is pushing its Xeon Processor 5600 series as the most secure data
on the market. The company launched the server and workstation chips on its 32nm logic technology, which relies on second-generation high-k metal gate transistors to boost speed and lower energy consumption.
Intel is shooting high with this offering. But will enterprises buy the new chips that support up to six cores per processor? Will the processors, which offer up to 60 percent better performance than Intel's last generation of chips, make short-term inroads into large data centers in the midst of a recession?
As Charles King, principal analyst at Pund-IT, sees it, the fact that Intel is launching a chipset with 60 percent better performance and 30 percent better energy efficiency should play among two audiences: Companies that increasingly lean on x86-based solutions for demanding business applications and processes, and companies that are trying to lower their data-center power costs or leverage the most out of blades and other high-density server systems.
Chips for the Budget-Conscious
"If anyone continues to have qualms about the value and validity of x86-based
virtualization, the Xeon 5600 series will help put those doubts to rest," King said. "The notion of retiring 15 single-core systems with a lone Xeon 5600 machine -- and achieving ROI in five months -- should thaw even the frostiest Scrooge-like data-center owner."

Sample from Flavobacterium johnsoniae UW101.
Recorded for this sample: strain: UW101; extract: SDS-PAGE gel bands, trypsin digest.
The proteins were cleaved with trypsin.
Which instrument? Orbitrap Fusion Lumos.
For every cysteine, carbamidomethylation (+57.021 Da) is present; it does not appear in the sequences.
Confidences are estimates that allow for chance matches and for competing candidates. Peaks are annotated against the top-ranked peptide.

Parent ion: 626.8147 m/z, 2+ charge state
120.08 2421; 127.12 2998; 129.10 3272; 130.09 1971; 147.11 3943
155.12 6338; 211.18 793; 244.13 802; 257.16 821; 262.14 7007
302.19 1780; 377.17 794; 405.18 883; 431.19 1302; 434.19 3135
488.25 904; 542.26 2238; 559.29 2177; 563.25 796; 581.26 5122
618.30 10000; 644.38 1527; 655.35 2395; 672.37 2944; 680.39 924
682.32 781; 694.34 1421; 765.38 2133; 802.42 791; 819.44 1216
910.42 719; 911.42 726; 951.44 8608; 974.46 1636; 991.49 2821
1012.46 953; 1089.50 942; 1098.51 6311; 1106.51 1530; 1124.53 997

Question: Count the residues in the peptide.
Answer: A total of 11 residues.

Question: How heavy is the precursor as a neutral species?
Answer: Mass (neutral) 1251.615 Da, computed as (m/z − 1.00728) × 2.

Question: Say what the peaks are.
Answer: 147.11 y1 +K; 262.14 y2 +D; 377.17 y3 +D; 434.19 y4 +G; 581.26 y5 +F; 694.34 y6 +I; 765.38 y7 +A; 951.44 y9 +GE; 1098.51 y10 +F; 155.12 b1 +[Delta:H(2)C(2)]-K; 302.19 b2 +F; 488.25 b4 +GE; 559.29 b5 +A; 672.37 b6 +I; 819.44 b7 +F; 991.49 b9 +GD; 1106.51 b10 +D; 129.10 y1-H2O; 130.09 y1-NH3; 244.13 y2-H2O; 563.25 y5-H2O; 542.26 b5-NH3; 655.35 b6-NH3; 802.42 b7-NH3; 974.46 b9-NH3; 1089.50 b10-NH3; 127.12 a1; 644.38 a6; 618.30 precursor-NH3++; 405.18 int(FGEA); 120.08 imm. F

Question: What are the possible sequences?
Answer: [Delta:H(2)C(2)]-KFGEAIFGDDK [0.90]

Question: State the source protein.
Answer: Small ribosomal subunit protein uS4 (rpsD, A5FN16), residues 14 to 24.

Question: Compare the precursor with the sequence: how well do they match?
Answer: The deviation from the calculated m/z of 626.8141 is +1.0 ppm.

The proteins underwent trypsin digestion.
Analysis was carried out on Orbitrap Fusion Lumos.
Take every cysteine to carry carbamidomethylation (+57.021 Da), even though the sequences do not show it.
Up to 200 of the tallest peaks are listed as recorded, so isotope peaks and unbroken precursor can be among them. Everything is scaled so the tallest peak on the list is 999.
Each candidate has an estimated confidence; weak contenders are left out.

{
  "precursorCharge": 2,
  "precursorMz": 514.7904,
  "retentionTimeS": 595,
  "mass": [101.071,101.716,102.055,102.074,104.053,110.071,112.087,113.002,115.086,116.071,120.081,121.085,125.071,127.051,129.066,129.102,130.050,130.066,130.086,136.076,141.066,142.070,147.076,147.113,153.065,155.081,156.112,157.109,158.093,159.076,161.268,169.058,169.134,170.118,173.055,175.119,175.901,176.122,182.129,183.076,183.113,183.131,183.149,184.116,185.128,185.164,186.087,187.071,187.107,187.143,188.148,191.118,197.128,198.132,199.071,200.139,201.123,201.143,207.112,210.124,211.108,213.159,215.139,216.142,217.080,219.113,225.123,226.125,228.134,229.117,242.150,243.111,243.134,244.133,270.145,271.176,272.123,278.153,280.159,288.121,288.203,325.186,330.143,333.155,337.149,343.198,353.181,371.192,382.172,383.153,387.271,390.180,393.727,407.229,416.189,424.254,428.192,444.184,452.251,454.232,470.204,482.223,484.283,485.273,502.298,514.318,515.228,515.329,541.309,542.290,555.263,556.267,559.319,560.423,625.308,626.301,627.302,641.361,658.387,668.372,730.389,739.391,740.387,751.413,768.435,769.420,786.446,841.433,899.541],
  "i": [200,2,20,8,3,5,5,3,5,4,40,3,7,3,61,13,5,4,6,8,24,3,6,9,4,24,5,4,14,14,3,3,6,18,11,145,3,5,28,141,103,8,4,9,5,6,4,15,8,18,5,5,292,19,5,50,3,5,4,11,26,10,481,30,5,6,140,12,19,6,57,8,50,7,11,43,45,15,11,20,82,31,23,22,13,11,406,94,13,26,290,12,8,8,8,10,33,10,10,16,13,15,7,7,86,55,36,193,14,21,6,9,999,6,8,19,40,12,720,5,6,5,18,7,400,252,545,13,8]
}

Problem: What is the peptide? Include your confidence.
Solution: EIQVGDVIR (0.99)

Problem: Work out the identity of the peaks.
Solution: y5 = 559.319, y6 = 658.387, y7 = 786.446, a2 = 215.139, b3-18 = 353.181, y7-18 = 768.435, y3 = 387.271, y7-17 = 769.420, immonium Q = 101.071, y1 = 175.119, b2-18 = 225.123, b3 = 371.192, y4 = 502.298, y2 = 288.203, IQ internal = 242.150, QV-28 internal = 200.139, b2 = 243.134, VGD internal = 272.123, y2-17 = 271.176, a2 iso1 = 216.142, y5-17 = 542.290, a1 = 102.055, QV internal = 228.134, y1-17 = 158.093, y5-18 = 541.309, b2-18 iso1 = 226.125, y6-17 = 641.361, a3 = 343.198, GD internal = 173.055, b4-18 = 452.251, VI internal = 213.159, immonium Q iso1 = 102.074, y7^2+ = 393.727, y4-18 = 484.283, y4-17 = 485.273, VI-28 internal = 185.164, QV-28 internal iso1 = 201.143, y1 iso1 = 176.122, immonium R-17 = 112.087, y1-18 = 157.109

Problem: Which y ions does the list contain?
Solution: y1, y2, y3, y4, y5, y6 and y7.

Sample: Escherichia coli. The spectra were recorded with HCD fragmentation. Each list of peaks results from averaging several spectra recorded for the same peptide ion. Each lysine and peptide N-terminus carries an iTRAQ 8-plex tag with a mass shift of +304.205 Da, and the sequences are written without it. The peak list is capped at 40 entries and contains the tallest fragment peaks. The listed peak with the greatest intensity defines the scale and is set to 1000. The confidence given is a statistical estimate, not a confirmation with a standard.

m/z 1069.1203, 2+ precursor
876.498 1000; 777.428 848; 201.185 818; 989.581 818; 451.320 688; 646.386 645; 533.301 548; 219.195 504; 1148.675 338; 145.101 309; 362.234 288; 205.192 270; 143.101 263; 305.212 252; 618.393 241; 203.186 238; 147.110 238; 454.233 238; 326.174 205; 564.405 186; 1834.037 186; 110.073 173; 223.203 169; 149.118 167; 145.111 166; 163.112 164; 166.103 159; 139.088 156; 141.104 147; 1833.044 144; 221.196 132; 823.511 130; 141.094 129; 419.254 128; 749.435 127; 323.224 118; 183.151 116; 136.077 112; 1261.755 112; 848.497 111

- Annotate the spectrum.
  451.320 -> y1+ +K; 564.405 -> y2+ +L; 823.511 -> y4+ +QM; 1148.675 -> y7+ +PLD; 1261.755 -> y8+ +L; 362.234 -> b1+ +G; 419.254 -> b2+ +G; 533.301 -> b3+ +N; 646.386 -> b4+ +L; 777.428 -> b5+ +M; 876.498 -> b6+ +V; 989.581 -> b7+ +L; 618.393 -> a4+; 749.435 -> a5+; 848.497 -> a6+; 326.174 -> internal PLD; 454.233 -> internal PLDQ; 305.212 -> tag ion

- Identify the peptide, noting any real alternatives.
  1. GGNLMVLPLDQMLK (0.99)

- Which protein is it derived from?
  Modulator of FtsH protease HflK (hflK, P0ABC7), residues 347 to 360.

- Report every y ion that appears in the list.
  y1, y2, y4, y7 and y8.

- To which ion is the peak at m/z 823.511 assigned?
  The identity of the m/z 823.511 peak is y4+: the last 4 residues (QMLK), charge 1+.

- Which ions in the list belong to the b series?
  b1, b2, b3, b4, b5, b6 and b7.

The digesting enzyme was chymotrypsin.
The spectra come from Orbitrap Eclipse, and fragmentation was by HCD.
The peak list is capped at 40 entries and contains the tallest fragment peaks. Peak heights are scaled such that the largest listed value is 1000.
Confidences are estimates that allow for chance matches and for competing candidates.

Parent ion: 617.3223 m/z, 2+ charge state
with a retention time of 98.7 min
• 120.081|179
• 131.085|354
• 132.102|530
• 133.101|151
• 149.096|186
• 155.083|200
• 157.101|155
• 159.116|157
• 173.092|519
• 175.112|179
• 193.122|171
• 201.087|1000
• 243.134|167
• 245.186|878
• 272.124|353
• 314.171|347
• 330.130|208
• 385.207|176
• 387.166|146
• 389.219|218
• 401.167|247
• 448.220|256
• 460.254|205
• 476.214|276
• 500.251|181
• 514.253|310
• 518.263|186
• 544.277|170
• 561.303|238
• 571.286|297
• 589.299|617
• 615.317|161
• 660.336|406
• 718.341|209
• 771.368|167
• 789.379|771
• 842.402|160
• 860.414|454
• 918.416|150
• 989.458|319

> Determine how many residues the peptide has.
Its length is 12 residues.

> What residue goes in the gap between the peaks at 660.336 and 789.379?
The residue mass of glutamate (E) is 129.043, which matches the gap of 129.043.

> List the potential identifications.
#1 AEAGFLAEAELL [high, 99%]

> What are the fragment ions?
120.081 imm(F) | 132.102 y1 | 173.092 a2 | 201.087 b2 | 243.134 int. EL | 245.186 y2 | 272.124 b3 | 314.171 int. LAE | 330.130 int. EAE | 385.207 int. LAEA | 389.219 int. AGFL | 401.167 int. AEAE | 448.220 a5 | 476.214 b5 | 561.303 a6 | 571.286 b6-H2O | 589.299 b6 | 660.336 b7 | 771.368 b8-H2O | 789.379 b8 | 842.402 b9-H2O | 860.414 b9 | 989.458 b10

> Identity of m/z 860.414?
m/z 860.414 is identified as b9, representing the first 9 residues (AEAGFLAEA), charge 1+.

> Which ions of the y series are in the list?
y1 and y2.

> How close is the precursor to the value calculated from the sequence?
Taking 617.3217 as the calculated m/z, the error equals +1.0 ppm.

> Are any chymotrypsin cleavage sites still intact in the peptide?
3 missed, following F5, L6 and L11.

King points to market studies suggesting that less than a third of the x86 servers that could be virtualized have actually been virtualized. That leads him to believe that Xeon 5600-based systems are primed to send a lot of "geezer servers" to that "old loading dock in the sky." If they don't, he added, budget-conscious execs should have a word with their IT managers.
Focus on Security
From a security perspective, King said fans of proprietary UNIX and mainframe systems have boasted about the superiority of their servers in a variety of performance metrics, business applications, and security scenarios for years.
"The divisions between those systems and x86-based servers have narrowed considerably in virtually every area except security, but with the introduction of Intel's AES-NI and TXT, that situation is very likely to change in both conventional and cloud-computing environments," King said.
King was particularly impressed by the proof of concept demonstrated by Intel, EMC and VMware at last week's RSA conference, which leveraged Intel's TXT to provide clear visibility into cloud-based physical and virtual machines, thus allowing finer-grained policy and compliance control.
"In short, we consider Intel's new Xeon Processor 5600 series to be notably innovative in its own right and believe it will inspire significant innovations by server vendors, including Dell, IBM and HP, among many others," King said. "Overall, the appearance of the Xeon 5600 series should be welcomed by x86 server owners of most every stripe, but will also have competing microprocessor and server vendors looking over their shoulders."